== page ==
When you buy an electric guitar, the choice between a fixed bridge and a floating bridge is a major factor. It determines the access you have to particular sounds, styles and ease of use when looking after your instrument.
Here’s what we’re going to compare:
- Changing strings
There is no one bridge to rule them all. The choice comes down to preference and your personal experience with each type. There’s also a lot of subsections within bridge variations and we’ll touch on these too, as different manufacturers employ unique techniques.
Also known as hardtails, fixed bridges are screwed into the body of the guitar and keep the strings in place resting on saddles. Each end runs from the body up to the headstock.
Strings come standard with ball ends, so naturally, the fixed bridge will accommodate their functionality. The ball ends are kept in place by a small hole only wide enough for the string to pass through – located either at the bridge tailpiece itself or from the back side of the guitar body. From there, they loop over the saddle, across the fretboard and up to the machine heads.
The very first Telecaster used a three-saddle bridge and set the trend for guitar design to modern day. From there, they developed into six saddles – one for each string. These are suitable for any style of music and are considered the ‘standard’ choice when choosing a guitar.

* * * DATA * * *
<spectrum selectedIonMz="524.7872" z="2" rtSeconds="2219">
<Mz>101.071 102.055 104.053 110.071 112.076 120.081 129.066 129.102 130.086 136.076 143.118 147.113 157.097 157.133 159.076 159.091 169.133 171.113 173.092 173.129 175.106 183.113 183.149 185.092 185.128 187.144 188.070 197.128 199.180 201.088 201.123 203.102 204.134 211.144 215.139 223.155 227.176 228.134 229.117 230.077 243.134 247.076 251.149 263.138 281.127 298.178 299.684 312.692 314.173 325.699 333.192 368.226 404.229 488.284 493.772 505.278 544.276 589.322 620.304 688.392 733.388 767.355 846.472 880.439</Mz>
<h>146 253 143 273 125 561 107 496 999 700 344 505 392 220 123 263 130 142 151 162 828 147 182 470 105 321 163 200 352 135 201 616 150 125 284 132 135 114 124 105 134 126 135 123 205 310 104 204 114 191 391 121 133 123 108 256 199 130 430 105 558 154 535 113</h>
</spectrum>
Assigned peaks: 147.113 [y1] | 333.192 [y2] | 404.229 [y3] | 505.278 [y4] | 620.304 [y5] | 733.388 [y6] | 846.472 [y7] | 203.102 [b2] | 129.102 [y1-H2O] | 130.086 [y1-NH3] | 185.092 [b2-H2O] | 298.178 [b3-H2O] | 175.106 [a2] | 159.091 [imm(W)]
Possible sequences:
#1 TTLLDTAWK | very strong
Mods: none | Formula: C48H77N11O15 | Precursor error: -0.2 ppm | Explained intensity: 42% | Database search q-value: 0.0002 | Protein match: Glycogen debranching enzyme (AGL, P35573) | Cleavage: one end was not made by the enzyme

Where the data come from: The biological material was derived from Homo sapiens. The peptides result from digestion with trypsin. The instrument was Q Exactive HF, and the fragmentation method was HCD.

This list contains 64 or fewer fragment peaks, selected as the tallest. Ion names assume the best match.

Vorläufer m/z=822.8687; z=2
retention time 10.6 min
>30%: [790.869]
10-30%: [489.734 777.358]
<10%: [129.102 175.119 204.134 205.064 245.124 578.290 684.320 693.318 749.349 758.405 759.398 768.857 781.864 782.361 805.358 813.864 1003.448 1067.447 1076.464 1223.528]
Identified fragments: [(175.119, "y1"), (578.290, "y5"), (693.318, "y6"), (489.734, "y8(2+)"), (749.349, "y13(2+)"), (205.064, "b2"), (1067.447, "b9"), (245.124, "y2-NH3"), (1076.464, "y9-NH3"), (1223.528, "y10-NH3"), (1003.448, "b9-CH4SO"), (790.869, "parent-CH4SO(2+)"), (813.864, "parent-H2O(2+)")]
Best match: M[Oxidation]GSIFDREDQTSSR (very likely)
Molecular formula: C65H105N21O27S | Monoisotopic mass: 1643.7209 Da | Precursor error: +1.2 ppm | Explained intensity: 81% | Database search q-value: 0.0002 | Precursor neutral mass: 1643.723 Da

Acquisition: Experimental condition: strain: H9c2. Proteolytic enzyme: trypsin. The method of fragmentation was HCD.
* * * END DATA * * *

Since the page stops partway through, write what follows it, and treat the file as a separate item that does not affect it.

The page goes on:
Fixed bridges allow for simple restringing for the most inexperienced of players – you really can’t go wrong sliding a string through a hole and up to the tuner. They also make for easy intonation fixes as you can adjust the saddle position with a screwdriver.
The bridge limits longitudinal movement of the string, meaning the strings maintain stability when performing bends and vibrato. With a reliable bridge from the likes of Hipshot, Fender, Fishman, Gotoh or Evertune, your guitar will stay in tune extremely well.
No matter how good your bridge is, you’ll need tuners and a nut of the same quality. They rely on these to limit string slippage. In many cases, guitars with fixed bridges will also have locking tuners, which keep the strings in place at the headstock. If you have a guitar with cheap hardware, it won’t stay in tune for very long.
Some hardtails are hit or miss in terms of comfort. You might find ashtray bridges, almost used exclusively with Telecaster shape guitars, will dig into the side of your hand. Bridges that also sit quite high above the body can become uncomfortable after a long time playing.
Lastly, you don’t get the same creative tremolo options as you do with a floating bridge – but more on that later.